C-Corp Tax Traps
- Double-Tax Structure- The historic disadvantage of the C Corporation entity has been the double taxation. Earnings a first taxed at the corporate level then the dividends that are dispersed are taxed at the shareholder level. For example, if the share holder is subject to the maximum dividend rate of 23.8% then for every dollar that the corporation earns and distributes to the shareholder 39.8% of that dollar will be consumed by federal taxes. Double taxation does not just effect dividends, it also applies to the sale of corporate assets. This can put the selling corporate shareholders in a difficult dilemma either; sell assets and pay corporate and personal income taxes that are roughly 40% of the gain recognized, or sell the stock and take a monetary hit on the share price because the buyer will not get a stepped-up basis on the assets of the business.
- Trapped Losses- Losses incurred by a C-Corp may be carried backward or forward inside the corporation, but the losses can never be passed through to shareholders.
- Locked-In Basis- Basis of a shareholder's stock in a C-corporation is not affected by the corporation's income or losses. This has big consequences for a corporation that has large accumulated earnings, unlike a S-corporation or partnership both of which have the ability to increase the basis in the corresponding interest.
- Redemption Traps- Unless the redemption of stock is structured in a way to be part of the four exceptions under 302(b) of the code, then the full amount distributed in a redemption of the stock is taxed as a dividend to the shareholder to the extent of the corporations profits and earnings. This is particularly important if the shareholder is distributed property that has appreciated in redemption of stock. If a 302(b) exception doesn't apply a situation can arise where the corporation will pay taxes on the built-in gain and additionally the shareholder will pay taxes to the extent of the fair market value of the distributed property. This is a disadvantageous from a tax perspective.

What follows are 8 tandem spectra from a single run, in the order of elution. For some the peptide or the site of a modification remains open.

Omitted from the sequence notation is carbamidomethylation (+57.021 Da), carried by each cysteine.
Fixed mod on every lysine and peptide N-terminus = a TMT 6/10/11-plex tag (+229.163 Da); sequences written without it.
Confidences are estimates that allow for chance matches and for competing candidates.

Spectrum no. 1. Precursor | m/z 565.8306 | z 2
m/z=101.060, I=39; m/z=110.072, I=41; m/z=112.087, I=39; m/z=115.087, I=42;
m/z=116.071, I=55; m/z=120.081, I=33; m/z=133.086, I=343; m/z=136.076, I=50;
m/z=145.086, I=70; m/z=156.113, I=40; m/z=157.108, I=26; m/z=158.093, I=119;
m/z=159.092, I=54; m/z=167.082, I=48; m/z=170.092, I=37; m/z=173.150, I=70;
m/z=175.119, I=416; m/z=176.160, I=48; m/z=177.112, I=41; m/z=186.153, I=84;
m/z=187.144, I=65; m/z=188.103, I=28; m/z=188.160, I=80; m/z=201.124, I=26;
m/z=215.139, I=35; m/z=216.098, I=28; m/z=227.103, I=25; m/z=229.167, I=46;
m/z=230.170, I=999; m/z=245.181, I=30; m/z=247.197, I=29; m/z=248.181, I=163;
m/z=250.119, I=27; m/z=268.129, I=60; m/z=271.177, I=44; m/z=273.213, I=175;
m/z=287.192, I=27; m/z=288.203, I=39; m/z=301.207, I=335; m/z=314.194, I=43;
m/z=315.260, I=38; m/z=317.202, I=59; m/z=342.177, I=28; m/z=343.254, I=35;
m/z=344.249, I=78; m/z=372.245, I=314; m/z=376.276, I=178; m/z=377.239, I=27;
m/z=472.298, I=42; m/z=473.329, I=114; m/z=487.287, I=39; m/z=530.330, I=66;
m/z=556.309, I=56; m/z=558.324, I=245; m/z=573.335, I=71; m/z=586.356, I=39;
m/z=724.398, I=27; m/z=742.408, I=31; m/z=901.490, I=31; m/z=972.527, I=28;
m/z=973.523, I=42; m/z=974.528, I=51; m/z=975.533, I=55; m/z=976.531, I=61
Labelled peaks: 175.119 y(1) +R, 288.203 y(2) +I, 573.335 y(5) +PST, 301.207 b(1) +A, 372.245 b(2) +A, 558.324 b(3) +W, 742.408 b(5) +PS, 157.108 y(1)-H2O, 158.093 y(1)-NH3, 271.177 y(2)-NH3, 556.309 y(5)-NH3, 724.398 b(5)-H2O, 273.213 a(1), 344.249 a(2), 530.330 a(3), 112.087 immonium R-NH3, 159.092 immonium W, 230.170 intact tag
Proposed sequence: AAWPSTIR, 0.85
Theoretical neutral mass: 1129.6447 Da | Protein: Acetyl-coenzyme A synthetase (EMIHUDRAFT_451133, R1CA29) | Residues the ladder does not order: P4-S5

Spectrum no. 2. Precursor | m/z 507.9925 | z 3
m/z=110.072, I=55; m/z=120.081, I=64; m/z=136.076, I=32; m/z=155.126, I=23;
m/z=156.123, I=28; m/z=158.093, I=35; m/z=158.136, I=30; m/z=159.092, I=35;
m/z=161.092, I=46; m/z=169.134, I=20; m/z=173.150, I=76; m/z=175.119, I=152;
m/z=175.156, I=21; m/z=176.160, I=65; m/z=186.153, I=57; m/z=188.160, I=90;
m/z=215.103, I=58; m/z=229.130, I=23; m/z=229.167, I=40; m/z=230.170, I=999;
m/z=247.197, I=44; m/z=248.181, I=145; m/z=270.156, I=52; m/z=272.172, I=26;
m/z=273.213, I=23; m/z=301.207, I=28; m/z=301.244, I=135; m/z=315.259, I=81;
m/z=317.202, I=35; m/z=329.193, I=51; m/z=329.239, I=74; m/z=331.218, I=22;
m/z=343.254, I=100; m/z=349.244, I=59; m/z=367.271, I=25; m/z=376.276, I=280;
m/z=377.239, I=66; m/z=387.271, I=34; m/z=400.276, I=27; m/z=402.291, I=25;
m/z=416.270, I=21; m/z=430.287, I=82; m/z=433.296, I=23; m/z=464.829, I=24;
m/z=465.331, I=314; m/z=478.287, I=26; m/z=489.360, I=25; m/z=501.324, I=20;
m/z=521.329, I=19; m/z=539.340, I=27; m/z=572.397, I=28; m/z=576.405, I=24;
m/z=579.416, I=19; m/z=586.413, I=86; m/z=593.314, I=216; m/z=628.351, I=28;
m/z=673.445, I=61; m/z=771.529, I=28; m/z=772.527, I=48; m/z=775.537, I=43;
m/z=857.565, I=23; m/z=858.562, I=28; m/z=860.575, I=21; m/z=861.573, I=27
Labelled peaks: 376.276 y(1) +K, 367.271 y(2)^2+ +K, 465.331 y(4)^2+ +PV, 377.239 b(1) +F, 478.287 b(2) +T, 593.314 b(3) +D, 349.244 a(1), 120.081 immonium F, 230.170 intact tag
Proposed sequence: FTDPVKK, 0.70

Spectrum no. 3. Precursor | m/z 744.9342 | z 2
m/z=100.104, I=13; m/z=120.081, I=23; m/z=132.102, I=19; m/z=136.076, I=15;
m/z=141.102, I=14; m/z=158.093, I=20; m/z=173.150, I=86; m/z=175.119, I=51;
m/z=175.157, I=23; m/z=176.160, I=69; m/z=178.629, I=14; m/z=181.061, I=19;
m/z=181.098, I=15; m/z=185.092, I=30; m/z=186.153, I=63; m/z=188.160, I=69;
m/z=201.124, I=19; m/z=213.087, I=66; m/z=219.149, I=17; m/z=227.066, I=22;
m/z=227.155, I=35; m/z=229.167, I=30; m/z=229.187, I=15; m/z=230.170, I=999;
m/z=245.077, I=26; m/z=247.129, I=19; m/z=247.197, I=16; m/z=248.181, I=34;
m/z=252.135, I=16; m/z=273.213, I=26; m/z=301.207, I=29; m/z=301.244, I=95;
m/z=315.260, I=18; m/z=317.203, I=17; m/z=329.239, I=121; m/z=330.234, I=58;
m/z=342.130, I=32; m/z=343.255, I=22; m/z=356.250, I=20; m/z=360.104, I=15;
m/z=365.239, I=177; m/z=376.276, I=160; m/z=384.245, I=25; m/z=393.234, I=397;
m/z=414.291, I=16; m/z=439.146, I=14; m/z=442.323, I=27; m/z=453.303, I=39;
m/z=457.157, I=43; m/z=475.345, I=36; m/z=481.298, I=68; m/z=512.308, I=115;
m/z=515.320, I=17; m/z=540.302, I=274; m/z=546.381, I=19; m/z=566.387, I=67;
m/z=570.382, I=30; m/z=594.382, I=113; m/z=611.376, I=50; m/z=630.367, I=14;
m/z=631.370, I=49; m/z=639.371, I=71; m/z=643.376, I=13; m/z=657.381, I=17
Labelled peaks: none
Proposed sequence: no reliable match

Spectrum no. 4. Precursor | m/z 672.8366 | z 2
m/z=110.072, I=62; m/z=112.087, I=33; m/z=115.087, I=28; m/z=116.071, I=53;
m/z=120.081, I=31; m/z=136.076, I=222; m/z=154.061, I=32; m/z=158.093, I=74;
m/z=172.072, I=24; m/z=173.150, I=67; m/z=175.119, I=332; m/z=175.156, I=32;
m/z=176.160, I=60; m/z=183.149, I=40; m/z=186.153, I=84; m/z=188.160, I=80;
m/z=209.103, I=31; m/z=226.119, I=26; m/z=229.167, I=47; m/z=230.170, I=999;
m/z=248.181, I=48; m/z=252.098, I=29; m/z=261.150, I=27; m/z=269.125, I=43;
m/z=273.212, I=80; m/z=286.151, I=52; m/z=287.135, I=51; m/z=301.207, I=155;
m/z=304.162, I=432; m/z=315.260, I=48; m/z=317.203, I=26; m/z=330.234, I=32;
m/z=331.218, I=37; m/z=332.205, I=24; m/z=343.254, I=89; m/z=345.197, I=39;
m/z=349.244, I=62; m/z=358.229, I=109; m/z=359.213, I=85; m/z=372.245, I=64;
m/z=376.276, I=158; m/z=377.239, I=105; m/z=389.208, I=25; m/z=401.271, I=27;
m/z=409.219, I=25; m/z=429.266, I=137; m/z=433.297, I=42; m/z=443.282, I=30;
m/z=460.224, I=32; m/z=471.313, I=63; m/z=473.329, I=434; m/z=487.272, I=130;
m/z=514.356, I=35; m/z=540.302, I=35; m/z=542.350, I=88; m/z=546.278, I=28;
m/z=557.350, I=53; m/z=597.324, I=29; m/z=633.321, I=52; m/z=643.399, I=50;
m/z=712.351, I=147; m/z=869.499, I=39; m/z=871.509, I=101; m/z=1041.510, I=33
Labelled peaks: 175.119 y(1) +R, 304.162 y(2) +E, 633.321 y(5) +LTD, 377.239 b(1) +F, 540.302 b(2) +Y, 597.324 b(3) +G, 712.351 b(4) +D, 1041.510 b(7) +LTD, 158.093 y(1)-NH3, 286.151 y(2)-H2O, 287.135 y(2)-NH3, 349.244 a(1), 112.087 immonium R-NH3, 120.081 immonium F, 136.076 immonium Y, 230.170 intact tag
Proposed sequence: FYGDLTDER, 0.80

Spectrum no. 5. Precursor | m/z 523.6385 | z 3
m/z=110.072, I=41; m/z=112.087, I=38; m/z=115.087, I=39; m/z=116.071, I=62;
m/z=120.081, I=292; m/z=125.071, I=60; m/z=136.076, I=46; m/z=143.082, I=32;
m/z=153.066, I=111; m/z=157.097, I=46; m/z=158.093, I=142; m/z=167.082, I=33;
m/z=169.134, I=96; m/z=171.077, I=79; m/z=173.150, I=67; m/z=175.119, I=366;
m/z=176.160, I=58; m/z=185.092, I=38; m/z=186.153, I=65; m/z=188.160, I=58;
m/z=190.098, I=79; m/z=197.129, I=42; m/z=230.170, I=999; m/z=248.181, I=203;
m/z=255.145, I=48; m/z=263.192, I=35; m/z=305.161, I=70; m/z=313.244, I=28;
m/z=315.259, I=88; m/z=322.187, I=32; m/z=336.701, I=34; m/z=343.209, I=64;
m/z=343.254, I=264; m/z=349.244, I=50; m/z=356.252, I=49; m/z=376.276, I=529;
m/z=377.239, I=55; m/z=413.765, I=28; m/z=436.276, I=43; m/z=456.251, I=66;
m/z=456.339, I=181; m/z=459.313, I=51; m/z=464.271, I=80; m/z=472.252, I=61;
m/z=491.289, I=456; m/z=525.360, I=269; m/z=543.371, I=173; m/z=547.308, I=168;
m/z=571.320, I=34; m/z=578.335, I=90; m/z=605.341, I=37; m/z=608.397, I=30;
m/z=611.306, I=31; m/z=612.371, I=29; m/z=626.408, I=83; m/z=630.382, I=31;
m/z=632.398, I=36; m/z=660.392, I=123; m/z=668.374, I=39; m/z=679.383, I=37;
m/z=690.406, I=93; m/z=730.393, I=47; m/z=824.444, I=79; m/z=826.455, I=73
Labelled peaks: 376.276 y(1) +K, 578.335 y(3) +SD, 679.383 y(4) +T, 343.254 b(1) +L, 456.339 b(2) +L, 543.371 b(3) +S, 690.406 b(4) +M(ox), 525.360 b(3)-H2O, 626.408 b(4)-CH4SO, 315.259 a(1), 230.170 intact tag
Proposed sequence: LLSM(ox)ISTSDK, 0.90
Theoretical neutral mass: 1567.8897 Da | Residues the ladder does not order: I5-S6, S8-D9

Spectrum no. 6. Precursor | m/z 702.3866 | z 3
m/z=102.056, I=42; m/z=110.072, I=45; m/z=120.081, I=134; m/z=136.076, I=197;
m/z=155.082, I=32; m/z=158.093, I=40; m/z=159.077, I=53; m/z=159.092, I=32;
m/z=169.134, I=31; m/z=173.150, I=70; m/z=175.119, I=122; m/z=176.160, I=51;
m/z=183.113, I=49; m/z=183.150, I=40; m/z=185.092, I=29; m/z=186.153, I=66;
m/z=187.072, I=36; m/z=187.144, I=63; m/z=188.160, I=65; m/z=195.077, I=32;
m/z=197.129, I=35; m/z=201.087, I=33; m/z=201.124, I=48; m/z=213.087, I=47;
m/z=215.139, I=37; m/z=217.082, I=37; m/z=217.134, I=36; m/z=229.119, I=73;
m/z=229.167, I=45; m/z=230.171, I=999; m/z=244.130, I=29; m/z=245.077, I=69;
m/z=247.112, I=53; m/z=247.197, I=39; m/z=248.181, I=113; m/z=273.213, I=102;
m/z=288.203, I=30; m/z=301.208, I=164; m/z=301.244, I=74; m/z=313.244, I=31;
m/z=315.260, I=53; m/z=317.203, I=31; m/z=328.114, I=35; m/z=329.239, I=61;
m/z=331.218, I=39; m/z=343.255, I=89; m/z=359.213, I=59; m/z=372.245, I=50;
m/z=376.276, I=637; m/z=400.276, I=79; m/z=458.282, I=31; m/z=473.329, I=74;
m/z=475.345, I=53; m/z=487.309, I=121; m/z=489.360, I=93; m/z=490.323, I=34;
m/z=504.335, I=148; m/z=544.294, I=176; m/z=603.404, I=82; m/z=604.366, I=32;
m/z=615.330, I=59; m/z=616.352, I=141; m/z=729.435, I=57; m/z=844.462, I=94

- Disguised Dividend Trap- Payments from the C corporation to shareholders can be scrutinized by the IRS. The issue is what can be deducted at the corporate level. The IRS has declared some common payments to be "disguised dividends" examples include but are not limited to; excessive compensation payments to employees or family members, personal shareholder expenses that are deducted as business expenses, interest payments on shareholder debt that is later classified as equity, excess rental payments on shareholder property rented or leased to the corporation, personal use of corporate assets, and sweetheart deals regarding sales of property from the corporation to a shareholder.
- The 482 Trap- "Section 482 of the code provides authority to distribute, apportion, or allocate gross income, deductions, and credits among related organizations, trades, or businesses if it is necessary in order to clearly reflect the income of such entities or to prevent the evasion of taxes" Rev. Rule. 69-630, 1969-2 C.B 112. Essential this provision allows the IRS to step in when it sees a brother and sister corporation shifting income through "bargain sales," it can have extensive double-taxation consequences.